console.log(stack) // []

Implementing a stack is really that simple! Thanks to JavaScript’s built-in methods, we can implement a stack data structure by using an array and using .push() and .pop() to create our own stack.


So far, we’ve only talked about stacks and how stacks are FILO. If you were able to follow how stacks work, queues are very similar. Since queues follow the first-in-first-out (FIFO) design pattern, we can also use an array to represent the queue.

Another way of thinking of queues is queueing up on a line. Typically, the people in line are serviced based on the order in which they arrived — just like if you were queueing in line to get into a venue.

I am going to combine images with code to save some time and space.

Similarly to how we started an empty stack, let’s start off an empty queue.

let queue = []

Next, we’re going to add 10, 20, and 30 to the queue in that order. You can use the same images we did for the stack as a reference for the queue, as it is literally doing the same thing. In terms of the code, we will still be using the .push() method.

console.log(queue) // [10, 20, 30]

So far, the first-in portion stayed the same. Since queues are first-out, this is where it diverges from stacks. Currently, our queue looks like the following:

Current queue.

Since the 10 was the first element to be added, it will now be the first removed.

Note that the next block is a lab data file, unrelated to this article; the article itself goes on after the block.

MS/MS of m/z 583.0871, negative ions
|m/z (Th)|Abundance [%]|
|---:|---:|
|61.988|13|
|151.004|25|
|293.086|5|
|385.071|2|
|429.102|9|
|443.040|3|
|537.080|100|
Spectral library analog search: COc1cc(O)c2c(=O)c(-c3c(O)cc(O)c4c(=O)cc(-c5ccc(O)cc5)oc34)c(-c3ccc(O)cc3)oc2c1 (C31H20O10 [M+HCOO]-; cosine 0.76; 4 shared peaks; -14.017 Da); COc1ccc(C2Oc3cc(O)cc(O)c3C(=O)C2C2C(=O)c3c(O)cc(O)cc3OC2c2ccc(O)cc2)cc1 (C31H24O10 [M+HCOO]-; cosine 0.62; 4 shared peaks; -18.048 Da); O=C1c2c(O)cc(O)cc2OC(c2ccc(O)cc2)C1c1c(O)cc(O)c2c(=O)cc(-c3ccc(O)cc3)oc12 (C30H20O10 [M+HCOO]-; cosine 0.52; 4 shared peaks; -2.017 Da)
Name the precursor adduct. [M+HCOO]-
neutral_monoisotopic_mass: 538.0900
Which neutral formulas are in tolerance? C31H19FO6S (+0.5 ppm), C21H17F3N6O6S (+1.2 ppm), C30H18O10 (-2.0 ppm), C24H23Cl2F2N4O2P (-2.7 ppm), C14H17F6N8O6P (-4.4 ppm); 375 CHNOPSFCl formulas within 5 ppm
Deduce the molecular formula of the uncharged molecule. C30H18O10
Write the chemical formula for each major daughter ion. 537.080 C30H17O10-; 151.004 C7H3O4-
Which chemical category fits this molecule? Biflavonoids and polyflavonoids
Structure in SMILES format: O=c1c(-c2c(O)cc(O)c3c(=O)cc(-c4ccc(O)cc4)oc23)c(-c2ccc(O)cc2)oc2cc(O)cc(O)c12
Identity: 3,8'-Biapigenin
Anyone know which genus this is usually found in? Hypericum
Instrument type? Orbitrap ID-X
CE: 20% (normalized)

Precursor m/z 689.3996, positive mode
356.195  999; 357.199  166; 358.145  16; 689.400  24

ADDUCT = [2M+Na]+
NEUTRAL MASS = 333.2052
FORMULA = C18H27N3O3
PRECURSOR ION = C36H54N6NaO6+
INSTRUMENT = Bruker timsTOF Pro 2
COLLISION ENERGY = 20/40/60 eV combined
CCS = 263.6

Removing the 10 from the current queue.

So, how would we do this in code? Thankfully, JavaScript also has a built-in method that does this for us: .shift().

console.log(queue) // [20, 30]

Now, if we were to empty out the queue in the same order as the elements were added in, we would keep invoking the .shift() method.

console.log(queue) // []

Implementing a queue is also that simple! As with the stack, we can use JavaScript’s built-in methods for first in with the .push() method and first out with .shift().

Time Complexity of Stacks and Queues

For this section, I am making the following assumptions:

  1. You understand time complexity and Big O notation.
  2. You understand the memory allocation mechanism of arrays.

If you don’t understand the two concepts mentioned above, I highly recommend reading about them before proceeding any further.

For stacks, the time complexity of using the .push() is O(1) because .push() always adds to the end of the array and indexing the pushed element is one operation, as it increases the index by one. Using the .pop() is also O(1) because .pop() accesses and removes the last element of the array. When the last element is removed, the rest of the elements are not affected because they don’t need to be re-indexed. So overall, the time complexity of stacks is O(1).

For queues, since we are using .push() as well, that time complexity is still O(1) for the same reasons mentioned in the last paragraph. However, using the .shift() method has a time complexity of O(n). This is because when you remove the first element from an array, the computer will need to re-index the rest of the elements, which is dependent on the length of the array. So overall, the time complexity of using queues is O(n).

Hopefully, you’ll be able to implement this. If not, at least you walked away knowing an additional data structure!

Better Programming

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Samuel Guo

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Better Programming

Advice for programmers.